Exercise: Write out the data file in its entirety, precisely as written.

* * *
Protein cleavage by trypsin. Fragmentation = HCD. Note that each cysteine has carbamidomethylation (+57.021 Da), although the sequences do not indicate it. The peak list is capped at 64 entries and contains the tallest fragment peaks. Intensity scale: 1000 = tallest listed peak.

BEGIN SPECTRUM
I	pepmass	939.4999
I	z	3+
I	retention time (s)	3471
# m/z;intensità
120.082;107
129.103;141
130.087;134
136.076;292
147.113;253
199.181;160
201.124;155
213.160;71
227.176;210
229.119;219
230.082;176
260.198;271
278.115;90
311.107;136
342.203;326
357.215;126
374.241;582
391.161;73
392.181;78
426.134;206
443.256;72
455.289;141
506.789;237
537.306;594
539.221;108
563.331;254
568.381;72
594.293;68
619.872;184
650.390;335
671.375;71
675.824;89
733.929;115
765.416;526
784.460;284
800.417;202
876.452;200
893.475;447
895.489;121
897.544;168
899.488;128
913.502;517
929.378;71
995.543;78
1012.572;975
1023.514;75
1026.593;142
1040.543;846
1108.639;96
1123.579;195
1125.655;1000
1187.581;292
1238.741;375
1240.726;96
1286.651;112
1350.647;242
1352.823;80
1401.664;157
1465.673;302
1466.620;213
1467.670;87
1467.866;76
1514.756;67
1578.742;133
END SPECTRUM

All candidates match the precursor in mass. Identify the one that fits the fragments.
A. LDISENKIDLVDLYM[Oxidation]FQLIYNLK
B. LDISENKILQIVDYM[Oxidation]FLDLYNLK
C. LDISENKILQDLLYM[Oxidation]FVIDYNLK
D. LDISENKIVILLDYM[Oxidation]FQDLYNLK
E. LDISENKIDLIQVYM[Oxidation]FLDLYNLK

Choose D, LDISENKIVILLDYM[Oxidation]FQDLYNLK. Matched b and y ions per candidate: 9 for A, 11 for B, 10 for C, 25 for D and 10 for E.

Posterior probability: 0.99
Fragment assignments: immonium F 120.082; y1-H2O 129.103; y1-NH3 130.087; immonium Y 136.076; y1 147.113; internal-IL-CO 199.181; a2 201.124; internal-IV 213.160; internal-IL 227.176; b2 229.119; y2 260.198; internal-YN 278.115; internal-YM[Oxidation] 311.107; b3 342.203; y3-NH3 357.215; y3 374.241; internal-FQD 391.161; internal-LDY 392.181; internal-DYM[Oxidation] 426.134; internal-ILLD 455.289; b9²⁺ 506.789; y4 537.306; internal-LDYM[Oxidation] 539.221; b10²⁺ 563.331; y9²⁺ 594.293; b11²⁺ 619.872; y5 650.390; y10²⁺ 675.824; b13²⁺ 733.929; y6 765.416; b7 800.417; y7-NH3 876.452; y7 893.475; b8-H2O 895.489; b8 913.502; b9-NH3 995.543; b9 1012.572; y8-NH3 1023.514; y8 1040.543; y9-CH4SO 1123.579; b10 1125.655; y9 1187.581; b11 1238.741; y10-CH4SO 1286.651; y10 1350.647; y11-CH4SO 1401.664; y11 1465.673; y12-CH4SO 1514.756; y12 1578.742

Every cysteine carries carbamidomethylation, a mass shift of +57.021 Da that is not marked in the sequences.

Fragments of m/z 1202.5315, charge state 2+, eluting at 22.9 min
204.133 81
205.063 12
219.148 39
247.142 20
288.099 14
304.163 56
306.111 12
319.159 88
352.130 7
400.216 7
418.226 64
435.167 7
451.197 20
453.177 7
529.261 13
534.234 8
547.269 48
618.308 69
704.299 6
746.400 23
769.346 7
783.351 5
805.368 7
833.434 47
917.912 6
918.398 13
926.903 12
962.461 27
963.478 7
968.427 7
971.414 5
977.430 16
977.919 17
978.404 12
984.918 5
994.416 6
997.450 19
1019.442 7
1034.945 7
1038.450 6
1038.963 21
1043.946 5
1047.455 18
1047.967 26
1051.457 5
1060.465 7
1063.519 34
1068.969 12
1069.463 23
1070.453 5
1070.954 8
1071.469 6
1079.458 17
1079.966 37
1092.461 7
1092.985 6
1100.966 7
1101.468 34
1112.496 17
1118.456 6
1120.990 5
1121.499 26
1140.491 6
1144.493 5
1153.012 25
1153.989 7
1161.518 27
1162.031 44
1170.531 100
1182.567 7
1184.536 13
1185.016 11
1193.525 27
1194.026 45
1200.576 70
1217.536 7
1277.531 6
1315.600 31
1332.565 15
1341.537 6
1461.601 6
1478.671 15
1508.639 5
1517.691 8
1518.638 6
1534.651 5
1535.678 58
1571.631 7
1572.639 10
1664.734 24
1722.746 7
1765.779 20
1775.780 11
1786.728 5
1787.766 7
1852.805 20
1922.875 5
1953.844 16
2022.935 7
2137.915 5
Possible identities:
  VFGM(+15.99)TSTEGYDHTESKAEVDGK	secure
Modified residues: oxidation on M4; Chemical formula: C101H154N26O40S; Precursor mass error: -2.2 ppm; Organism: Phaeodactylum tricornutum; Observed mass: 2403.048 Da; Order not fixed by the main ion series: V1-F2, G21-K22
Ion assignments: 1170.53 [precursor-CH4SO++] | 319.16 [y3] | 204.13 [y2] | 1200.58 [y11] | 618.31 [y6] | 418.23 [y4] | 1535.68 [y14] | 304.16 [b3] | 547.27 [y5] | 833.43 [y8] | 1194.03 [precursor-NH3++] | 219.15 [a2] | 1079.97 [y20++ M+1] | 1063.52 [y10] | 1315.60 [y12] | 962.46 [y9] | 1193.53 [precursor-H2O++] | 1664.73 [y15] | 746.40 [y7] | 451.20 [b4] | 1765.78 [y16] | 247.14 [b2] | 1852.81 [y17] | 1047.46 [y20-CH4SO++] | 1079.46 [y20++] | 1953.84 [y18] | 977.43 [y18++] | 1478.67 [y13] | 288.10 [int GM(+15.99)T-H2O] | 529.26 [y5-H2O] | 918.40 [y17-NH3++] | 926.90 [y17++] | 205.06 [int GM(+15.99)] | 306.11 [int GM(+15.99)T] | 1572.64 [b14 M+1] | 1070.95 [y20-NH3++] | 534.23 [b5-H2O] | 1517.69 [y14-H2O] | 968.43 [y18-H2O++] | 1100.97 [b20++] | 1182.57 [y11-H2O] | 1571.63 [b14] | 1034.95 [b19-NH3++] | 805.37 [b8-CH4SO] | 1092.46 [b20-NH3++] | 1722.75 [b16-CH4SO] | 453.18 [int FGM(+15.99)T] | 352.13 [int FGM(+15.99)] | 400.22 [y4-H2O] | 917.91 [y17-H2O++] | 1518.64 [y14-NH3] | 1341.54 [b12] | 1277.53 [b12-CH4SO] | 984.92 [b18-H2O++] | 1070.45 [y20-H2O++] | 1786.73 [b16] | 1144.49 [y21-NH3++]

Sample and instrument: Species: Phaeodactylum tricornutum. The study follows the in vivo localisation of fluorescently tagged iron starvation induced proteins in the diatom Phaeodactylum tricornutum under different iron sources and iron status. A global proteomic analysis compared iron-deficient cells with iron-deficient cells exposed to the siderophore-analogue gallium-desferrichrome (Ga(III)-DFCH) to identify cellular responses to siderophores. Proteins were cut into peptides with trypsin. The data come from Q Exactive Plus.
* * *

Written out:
Protein cleavage by trypsin. Fragmentation = HCD. Note that each cysteine has carbamidomethylation (+57.021 Da), although the sequences do not indicate it. The peak list is capped at 64 entries and contains the tallest fragment peaks. Intensity scale: 1000 = tallest listed peak.

BEGIN SPECTRUM
I	pepmass	939.4999
I	z	3+
I	retention time (s)	3471
# m/z;intensità
120.082;107
129.103;141
130.087;134
136.076;292
147.113;253
199.181;160
201.124;155
213.160;71
227.176;210
229.119;219
230.082;176
260.198;271
278.115;90
311.107;136
342.203;326
357.215;126
374.241;582
391.161;73
392.181;78
426.134;206
443.256;72
455.289;141
506.789;237
537.306;594
539.221;108
563.331;254
568.381;72
594.293;68
619.872;184
650.390;335
671.375;71
675.824;89
733.929;115
765.416;526
784.460;284
800.417;202
876.452;200
893.475;447
895.489;121
897.544;168
899.488;128
913.502;517
929.378;71
995.543;78
1012.572;975
1023.514;75
1026.593;142
1040.543;846
1108.639;96
1123.579;195
1125.655;1000
1187.581;292
1238.741;375
1240.726;96
1286.651;112
1350.647;242
1352.823;80
1401.664;157
1465.673;302
1466.620;213
1467.670;87
1467.866;76
1514.756;67
1578.742;133
END SPECTRUM

All candidates match the precursor in mass. Identify the one that fits the fragments.
A. LDISENKIDLVDLYM[Oxidation]FQLIYNLK
B. LDISENKILQIVDYM[Oxidation]FLDLYNLK
C. LDISENKILQDLLYM[Oxidation]FVIDYNLK
D. LDISENKIVILLDYM[Oxidation]FQDLYNLK
E. LDISENKIDLIQVYM[Oxidation]FLDLYNLK

Choose D, LDISENKIVILLDYM[Oxidation]FQDLYNLK. Matched b and y ions per candidate: 9 for A, 11 for B, 10 for C, 25 for D and 10 for E.

Posterior probability: 0.99
Fragment assignments: immonium F 120.082; y1-H2O 129.103; y1-NH3 130.087; immonium Y 136.076; y1 147.113; internal-IL-CO 199.181; a2 201.124; internal-IV 213.160; internal-IL 227.176; b2 229.119; y2 260.198; internal-YN 278.115; internal-YM[Oxidation] 311.107; b3 342.203; y3-NH3 357.215; y3 374.241; internal-FQD 391.161; internal-LDY 392.181; internal-DYM[Oxidation] 426.134; internal-ILLD 455.289; b9²⁺ 506.789; y4 537.306; internal-LDYM[Oxidation] 539.221; b10²⁺ 563.331; y9²⁺ 594.293; b11²⁺ 619.872; y5 650.390; y10²⁺ 675.824; b13²⁺ 733.929; y6 765.416; b7 800.417; y7-NH3 876.452; y7 893.475; b8-H2O 895.489; b8 913.502; b9-NH3 995.543; b9 1012.572; y8-NH3 1023.514; y8 1040.543; y9-CH4SO 1123.579; b10 1125.655; y9 1187.581; b11 1238.741; y10-CH4SO 1286.651; y10 1350.647; y11-CH4SO 1401.664; y11 1465.673; y12-CH4SO 1514.756; y12 1578.742

Every cysteine carries carbamidomethylation, a mass shift of +57.021 Da that is not marked in the sequences.

Fragments of m/z 1202.5315, charge state 2+, eluting at 22.9 min
204.133 81
205.063 12
219.148 39
247.142 20
288.099 14
304.163 56
306.111 12
319.159 88
352.130 7
400.216 7
418.226 64
435.167 7
451.197 20
453.177 7
529.261 13
534.234 8
547.269 48
618.308 69
704.299 6
746.400 23
769.346 7
783.351 5
805.368 7
833.434 47
917.912 6
918.398 13
926.903 12
962.461 27
963.478 7
968.427 7
971.414 5
977.430 16
977.919 17
978.404 12
984.918 5
994.416 6
997.450 19
1019.442 7
1034.945 7
1038.450 6
1038.963 21
1043.946 5
1047.455 18
1047.967 26
1051.457 5
1060.465 7
1063.519 34
1068.969 12
1069.463 23
1070.453 5
1070.954 8
1071.469 6
1079.458 17
1079.966 37
1092.461 7
1092.985 6
1100.966 7
1101.468 34
1112.496 17
1118.456 6
1120.990 5
1121.499 26
1140.491 6
1144.493 5
1153.012 25
1153.989 7
1161.518 27
1162.031 44
1170.531 100
1182.567 7
1184.536 13
1185.016 11
1193.525 27
1194.026 45
1200.576 70
1217.536 7
1277.531 6
1315.600 31
1332.565 15
1341.537 6
1461.601 6
1478.671 15
1508.639 5
1517.691 8
1518.638 6
1534.651 5
1535.678 58
1571.631 7
1572.639 10
1664.734 24
1722.746 7
1765.779 20
1775.780 11
1786.728 5
1787.766 7
1852.805 20
1922.875 5
1953.844 16
2022.935 7
2137.915 5
Possible identities:
  VFGM(+15.99)TSTEGYDHTESKAEVDGK	secure
Modified residues: oxidation on M4; Chemical formula: C101H154N26O40S; Precursor mass error: -2.2 ppm; Organism: Phaeodactylum tricornutum; Observed mass: 2403.048 Da; Order not fixed by the main ion series: V1-F2, G21-K22
Ion assignments: 1170.53 [precursor-CH4SO++] | 319.16 [y3] | 204.13 [y2] | 1200.58 [y11] | 618.31 [y6] | 418.23 [y4] | 1535.68 [y14] | 304.16 [b3] | 547.27 [y5] | 833.43 [y8] | 1194.03 [precursor-NH3++] | 219.15 [a2] | 1079.97 [y20++ M+1] | 1063.52 [y10] | 1315.60 [y12] | 962.46 [y9] | 1193.53 [precursor-H2O++] | 1664.73 [y15] | 746.40 [y7] | 451.20 [b4] | 1765.78 [y16] | 247.14 [b2] | 1852.81 [y17] | 1047.46 [y20-CH4SO++] | 1079.46 [y20++] | 1953.84 [y18] | 977.43 [y18++] | 1478.67 [y13] | 288.10 [int GM(+15.99)T-H2O] | 529.26 [y5-H2O] | 918.40 [y17-NH3++] | 926.90 [y17++] | 205.06 [int GM(+15.99)] | 306.11 [int GM(+15.99)T] | 1572.64 [b14 M+1] | 1070.95 [y20-NH3++] | 534.23 [b5-H2O] | 1517.69 [y14-H2O] | 968.43 [y18-H2O++] | 1100.97 [b20++] | 1182.57 [y11-H2O] | 1571.63 [b14] | 1034.95 [b19-NH3++] | 805.37 [b8-CH4SO] | 1092.46 [b20-NH3++] | 1722.75 [b16-CH4SO] | 453.18 [int FGM(+15.99)T] | 352.13 [int FGM(+15.99)] | 400.22 [y4-H2O] | 917.91 [y17-H2O++] | 1518.64 [y14-NH3] | 1341.54 [b12] | 1277.53 [b12-CH4SO] | 984.92 [b18-H2O++] | 1070.45 [y20-H2O++] | 1786.73 [b16] | 1144.49 [y21-NH3++]

Sample and instrument: Species: Phaeodactylum tricornutum. The study follows the in vivo localisation of fluorescently tagged iron starvation induced proteins in the diatom Phaeodactylum tricornutum under different iron sources and iron status. A global proteomic analysis compared iron-deficient cells with iron-deficient cells exposed to the siderophore-analogue gallium-desferrichrome (Ga(III)-DFCH) to identify cellular responses to siderophores. Proteins were cut into peptides with trypsin. The data come from Q Exactive Plus.